# 3.1.7.30 Application of the Maintenance Income Test

## Summary

Maintenance (1.1.M.10) income for both instalment (1.1.I.100) and past period claims (1.1.P.60) is assessed for the relevant period (1.1.R.25) during the financial year to work out the individual's rate of FTB Part A. Maintenance income is estimated for individuals receiving instalments during the financial year. For past period claims, the actual amount of maintenance income received for the relevant income year is used.

The amount of maintenance income to be assessed is converted to an annualised amount before applying the maintenance income test.

Note: If the relevant period is the full financial year, the annualised amount is the full amount received in that financial year. If the relevant period is only part of the financial year, the formula annualises the amount.

## Annualising maintenance income (other than capitalised maintenance)

The annualised amount of maintenance income is calculated using the following formula:

• Amount received in relevant period × (Number of days in the financial year / Number of days in relevant period).

Example: If \$1,000 is received over 70 days, the annualised amount is:

\$1,000 × (365 ÷ 70) = \$5,214.28

For the purposes of applying the maintenance income test, a financial year is always 365 days, including leap years.

Act reference: FAAct Schedule 1 clause 20A Annualised amount of maintenance income

## Annualising capitalised maintenance

The appropriate period in an income year for annualising capitalised maintenance income is the part of the capitalisation period that falls within the financial year. The capitalised maintenance income is apportioned using the following formula:

• Amount of Capitalised Maintenance Income × (Number of days in the capitalisation period in the income year ÷ Total number of days in the capitalisation period).

Example: Joanne receives \$6,000 capitalised maintenance on 1 March. The capitalisation period is 600 days. The period from 1 March to the end of the income year on 30 June is 122 days so the apportioned amount of maintenance for that period is:

\$6,000 × (122 ÷ 600) = \$1,220.

The annualised amount for the income year is:

• Apportioned amount × (Number of days in the income year ÷ Number of days in the capitalisation period in the income year)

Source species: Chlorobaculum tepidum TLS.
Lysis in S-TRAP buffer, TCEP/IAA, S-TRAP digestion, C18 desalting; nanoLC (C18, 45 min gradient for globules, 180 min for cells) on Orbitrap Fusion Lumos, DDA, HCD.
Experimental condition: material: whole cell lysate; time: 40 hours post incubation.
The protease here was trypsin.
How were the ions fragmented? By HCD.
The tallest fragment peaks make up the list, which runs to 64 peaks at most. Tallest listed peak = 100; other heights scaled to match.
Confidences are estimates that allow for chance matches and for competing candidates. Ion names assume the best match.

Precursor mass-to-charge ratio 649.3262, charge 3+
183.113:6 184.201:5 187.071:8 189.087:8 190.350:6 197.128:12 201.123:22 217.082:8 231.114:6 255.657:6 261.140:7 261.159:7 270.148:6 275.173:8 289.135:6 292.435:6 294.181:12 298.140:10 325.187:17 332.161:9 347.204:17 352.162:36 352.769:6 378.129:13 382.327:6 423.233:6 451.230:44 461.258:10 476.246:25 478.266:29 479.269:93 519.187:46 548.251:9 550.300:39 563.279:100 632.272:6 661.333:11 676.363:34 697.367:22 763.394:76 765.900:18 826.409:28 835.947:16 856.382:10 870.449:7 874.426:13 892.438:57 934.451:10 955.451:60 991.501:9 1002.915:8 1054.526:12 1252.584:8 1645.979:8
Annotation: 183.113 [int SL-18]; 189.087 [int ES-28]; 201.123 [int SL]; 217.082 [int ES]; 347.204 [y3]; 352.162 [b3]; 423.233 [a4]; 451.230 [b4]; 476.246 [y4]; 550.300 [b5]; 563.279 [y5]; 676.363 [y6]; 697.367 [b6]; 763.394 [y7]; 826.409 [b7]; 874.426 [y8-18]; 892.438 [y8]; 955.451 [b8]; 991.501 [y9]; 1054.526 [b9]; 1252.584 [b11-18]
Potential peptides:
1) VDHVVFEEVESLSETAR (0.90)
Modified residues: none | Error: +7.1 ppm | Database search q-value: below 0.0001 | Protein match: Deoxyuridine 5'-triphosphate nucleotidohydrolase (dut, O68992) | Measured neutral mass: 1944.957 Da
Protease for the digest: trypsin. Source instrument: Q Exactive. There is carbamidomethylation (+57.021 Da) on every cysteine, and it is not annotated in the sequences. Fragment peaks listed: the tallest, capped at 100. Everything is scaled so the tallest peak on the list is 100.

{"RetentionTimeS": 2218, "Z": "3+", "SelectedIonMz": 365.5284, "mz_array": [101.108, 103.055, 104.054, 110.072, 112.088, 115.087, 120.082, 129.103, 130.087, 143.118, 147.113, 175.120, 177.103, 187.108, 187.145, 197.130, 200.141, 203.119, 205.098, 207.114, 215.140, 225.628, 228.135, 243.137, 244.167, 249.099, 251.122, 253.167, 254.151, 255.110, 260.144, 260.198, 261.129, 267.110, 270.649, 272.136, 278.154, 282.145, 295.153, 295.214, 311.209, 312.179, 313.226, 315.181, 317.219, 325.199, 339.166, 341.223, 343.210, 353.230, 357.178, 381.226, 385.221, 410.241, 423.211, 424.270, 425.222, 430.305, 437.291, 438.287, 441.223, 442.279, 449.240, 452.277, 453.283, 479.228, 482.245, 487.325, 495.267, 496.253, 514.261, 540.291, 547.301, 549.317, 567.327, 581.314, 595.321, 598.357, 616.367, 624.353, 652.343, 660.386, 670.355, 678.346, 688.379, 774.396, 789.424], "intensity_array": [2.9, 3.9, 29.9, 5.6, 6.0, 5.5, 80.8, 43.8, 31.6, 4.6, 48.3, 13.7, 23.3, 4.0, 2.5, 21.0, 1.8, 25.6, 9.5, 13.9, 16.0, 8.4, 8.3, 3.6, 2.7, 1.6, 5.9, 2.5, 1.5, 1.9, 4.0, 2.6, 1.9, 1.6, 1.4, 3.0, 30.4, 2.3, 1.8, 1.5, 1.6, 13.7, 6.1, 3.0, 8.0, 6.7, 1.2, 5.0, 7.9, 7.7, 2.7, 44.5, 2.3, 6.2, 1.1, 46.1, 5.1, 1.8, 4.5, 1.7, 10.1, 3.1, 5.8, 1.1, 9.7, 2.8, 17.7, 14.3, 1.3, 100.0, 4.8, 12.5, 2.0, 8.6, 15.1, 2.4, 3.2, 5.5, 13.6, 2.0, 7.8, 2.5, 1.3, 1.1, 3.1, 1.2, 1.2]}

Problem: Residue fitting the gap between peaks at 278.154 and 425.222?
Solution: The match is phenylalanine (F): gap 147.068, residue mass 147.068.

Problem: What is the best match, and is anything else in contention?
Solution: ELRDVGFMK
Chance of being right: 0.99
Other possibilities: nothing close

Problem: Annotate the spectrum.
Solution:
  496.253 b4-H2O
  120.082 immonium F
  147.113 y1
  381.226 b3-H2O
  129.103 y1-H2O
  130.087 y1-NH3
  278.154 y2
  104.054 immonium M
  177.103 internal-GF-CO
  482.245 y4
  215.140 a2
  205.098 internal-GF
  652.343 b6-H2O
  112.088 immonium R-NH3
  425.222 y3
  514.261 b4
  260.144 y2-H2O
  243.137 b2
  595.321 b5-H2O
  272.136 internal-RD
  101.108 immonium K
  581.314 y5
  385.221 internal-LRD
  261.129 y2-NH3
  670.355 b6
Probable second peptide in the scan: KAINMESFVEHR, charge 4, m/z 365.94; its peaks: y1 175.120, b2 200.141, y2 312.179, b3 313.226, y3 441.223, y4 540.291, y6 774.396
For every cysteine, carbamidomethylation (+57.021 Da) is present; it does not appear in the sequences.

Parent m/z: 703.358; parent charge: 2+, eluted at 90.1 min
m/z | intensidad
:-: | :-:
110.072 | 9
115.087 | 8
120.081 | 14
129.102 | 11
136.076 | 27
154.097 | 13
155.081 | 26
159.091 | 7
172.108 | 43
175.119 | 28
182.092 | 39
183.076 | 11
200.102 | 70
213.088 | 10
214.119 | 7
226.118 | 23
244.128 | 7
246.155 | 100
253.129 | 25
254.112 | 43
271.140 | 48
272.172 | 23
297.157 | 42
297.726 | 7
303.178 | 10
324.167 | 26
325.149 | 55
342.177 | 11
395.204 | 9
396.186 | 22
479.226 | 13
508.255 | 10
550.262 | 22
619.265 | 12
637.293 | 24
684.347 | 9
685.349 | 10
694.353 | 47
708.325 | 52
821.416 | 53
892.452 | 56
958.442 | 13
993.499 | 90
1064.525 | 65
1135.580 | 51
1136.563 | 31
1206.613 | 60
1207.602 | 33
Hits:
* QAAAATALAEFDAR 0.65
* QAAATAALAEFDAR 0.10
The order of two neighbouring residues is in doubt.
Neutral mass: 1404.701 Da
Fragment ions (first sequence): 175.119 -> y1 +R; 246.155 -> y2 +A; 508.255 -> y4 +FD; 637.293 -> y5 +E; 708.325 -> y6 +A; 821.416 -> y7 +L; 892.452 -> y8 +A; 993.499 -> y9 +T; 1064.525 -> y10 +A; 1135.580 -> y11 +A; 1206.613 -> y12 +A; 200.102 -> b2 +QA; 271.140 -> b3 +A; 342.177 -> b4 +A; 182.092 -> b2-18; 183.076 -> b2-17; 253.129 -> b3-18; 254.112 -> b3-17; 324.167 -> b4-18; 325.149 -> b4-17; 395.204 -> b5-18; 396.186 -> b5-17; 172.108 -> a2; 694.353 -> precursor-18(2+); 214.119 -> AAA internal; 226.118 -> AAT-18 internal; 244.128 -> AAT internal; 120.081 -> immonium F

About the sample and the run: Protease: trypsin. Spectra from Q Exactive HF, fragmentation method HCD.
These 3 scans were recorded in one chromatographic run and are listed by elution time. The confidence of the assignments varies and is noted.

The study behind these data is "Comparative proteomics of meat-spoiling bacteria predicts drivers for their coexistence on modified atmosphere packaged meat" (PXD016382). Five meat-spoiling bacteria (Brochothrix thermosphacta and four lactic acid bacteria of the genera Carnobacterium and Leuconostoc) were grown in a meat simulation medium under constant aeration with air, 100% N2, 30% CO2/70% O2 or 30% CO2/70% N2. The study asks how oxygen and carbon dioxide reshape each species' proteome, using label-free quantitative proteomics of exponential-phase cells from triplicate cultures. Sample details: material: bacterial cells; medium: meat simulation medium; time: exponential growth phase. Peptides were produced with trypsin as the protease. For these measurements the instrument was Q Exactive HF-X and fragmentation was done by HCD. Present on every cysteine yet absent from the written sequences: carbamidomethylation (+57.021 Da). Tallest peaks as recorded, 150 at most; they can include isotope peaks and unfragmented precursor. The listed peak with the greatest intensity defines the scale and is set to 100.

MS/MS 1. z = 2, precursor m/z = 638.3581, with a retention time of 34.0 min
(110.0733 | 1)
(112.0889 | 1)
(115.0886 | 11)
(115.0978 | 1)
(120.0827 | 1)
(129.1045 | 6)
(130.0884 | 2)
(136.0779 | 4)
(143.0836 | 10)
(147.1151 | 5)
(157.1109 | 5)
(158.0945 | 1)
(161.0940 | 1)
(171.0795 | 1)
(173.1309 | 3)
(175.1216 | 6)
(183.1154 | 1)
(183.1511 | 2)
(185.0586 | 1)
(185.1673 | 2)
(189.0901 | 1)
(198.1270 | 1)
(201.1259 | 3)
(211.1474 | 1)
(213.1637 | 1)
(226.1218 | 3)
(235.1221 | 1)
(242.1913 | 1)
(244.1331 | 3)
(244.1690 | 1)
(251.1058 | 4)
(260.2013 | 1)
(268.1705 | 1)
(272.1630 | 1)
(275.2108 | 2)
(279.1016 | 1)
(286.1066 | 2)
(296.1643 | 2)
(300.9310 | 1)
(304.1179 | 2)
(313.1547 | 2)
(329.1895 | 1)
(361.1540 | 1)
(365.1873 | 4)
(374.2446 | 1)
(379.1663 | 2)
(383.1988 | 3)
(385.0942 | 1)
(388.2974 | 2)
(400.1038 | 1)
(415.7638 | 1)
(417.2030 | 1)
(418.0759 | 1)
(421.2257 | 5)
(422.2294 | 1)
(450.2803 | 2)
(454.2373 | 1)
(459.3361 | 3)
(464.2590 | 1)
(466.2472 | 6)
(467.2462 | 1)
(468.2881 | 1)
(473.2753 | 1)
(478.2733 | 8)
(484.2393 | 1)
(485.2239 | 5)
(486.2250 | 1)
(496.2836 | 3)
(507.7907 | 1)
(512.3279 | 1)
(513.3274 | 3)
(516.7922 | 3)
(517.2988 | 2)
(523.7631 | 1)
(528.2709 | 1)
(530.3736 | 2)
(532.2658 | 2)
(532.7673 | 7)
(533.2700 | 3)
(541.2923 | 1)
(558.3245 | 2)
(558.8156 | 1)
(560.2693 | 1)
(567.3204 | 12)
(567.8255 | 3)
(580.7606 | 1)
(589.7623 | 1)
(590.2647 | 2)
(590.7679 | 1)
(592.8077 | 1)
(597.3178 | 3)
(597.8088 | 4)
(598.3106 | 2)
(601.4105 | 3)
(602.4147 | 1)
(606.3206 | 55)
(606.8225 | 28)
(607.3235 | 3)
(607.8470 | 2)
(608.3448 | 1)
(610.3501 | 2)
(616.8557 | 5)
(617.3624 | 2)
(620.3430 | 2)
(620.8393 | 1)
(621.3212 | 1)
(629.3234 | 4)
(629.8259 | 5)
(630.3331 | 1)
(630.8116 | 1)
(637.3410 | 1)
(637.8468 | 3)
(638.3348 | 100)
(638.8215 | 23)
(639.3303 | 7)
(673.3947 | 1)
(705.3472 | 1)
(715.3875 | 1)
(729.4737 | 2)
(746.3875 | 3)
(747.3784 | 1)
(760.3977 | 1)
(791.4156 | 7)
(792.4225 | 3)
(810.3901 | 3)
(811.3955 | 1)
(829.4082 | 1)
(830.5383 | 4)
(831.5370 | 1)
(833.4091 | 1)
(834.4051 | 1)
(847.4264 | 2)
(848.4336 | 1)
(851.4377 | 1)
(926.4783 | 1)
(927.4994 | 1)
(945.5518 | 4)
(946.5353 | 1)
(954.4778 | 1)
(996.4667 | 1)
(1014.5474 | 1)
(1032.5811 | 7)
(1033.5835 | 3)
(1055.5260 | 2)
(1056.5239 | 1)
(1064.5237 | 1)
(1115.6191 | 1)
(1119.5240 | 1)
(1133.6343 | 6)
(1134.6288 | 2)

• \$1,220 × (365 ÷ 122) = \$3,650.

Act reference: FAAct Schedule 1 clause 24 Apportionment of capitalised maintenance income

## Applying the maintenance income test

Only assessable maintenance is taken into account under the maintenance income test. Generally, the maintenance income test for FTB Part A is applied as demonstrated in the table below.

Step Action
1 Work out the individual's annualised maintenance income.
2 Work out the individual's MIFA (1.1.M.21).
3 Subtract the MIFA from the annualised maintenance income amount. The result is the maintenance income excess.

If the result is negative or nil, the individual's maintenance income excess is nil, and their FTB Part A rate is not reduced for maintenance income.

If the result is positive, go to Step 4.

4 Divide the maintenance income excess by 2 (as the maintenance income excess reduces FTB by 50%). The result is the individual's reduction for maintenance income.

The reduction for maintenance income is applied when calculating the rate of FTB Part A.

## Maintenance income test ceiling

Where there are child support children and non-child support children in the family; or the payee has 2 or more child support cases, a maintenance income test (MIT) ceiling (1.1.M.22) must first be determined. The maintenance income is then compared to the MIT ceiling and the lower of the 2 is used in the MIT calculation. The MIT ceiling calculation is explained in 3.1.7.03.

Act reference: FAAct Schedule 1 clause 3 Method of calculating Part A rate, Schedule 1 clause 20 Effect of maintenance income on FTB rate

Policy reference: FA Guide 3.1.4 FTB Part A Rate Calculation - Method 1

Last reviewed: 3 January 2017